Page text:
Judicial Commission: Ziegler showed "inexcusable neglect"
Annette Ziegler's misconduct was inadvertent and the result of "inexcusable neglect of her responsibilities as a judge," but wasn't intentional and didn't result in financial gain for Ziegler, the state Judicial Commission wrote in a document filed today.
The Judicial Commission was responding to a request from the Judicial Conduct Panel handling Ziegler's discipline case for more information on allegations of misconduct against the new Supreme Court justice.
The commission recommended a censure for Ziegler following its review of the allegations against her, but the panel last month signaled it may widen the probe into the alleged misconduct. It asked Ziegler and the commission to answer a series of questions about various media reports and her family's connection to the West Bend Savings Bank.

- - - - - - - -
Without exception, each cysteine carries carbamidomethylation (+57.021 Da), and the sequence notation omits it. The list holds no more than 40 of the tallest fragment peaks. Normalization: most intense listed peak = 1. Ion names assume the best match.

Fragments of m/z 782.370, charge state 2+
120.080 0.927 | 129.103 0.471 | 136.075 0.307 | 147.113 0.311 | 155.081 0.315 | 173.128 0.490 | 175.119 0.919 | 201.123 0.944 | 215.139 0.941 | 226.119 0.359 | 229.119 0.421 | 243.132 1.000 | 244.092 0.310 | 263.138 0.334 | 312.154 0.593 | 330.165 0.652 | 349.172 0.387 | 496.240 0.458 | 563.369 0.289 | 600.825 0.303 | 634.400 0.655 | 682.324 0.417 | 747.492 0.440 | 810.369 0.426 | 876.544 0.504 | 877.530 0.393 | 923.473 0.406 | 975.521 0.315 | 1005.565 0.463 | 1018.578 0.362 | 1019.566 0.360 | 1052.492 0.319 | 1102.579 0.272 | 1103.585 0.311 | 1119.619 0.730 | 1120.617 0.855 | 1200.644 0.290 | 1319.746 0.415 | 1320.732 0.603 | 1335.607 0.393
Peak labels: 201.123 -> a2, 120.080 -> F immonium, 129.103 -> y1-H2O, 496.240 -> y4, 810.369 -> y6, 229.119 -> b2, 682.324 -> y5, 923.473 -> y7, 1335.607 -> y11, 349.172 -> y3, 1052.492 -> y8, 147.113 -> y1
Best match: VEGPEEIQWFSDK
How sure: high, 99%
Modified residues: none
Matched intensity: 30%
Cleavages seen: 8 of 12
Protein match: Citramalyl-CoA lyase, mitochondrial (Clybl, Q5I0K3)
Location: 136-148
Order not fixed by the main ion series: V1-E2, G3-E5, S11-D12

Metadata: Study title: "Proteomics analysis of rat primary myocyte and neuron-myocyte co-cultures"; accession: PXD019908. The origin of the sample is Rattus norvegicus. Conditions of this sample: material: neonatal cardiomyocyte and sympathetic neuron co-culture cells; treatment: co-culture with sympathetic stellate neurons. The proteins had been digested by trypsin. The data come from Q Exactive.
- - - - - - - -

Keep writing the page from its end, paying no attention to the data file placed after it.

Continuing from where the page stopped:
Ziegler heard cases while on the Washington County bench involving the bank, for which her husband served on the board of directors.
Ziegler hadn't filed her response by 4 p.m., though she had until 5 p.m. to do so.
The panel's questions included: whether reports that Ziegler and her husband borrowed approximately $2 million from the bank are true; details of any additional income they received through real estate leased to the bank; and her husband's compensation for her service on the board of directors.
The commission responded it had no specific knowledge of any money the Zieglers borrowed from the bank while it reviewed her case, that it did not know of any real estate owned by Ziegler's husband and leased to the bank, and that he was paid $20,000 annually for his service.
*Read the commission's response:
*Read the panel's request for more information: